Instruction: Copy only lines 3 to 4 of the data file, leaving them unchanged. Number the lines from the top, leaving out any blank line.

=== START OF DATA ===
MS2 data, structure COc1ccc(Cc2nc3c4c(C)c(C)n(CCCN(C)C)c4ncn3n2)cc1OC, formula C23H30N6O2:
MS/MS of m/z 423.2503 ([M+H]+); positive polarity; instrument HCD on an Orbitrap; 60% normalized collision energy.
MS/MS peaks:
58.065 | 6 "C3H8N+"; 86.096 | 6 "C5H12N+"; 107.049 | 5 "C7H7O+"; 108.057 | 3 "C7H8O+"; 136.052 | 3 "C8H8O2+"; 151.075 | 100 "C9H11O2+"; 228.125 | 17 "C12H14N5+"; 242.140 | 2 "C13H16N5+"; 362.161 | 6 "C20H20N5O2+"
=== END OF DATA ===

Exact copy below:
MS/MS peaks:
58.065 | 6 "C3H8N+"; 86.096 | 6 "C5H12N+"; 107.049 | 5 "C7H7O+"; 108.057 | 3 "C7H8O+"; 136.052 | 3 "C8H8O2+"; 151.075 | 100 "C9H11O2+"; 228.125 | 17 "C12H14N5+"; 242.140 | 2 "C13H16N5+"; 362.161 | 6 "C20H20N5O2+"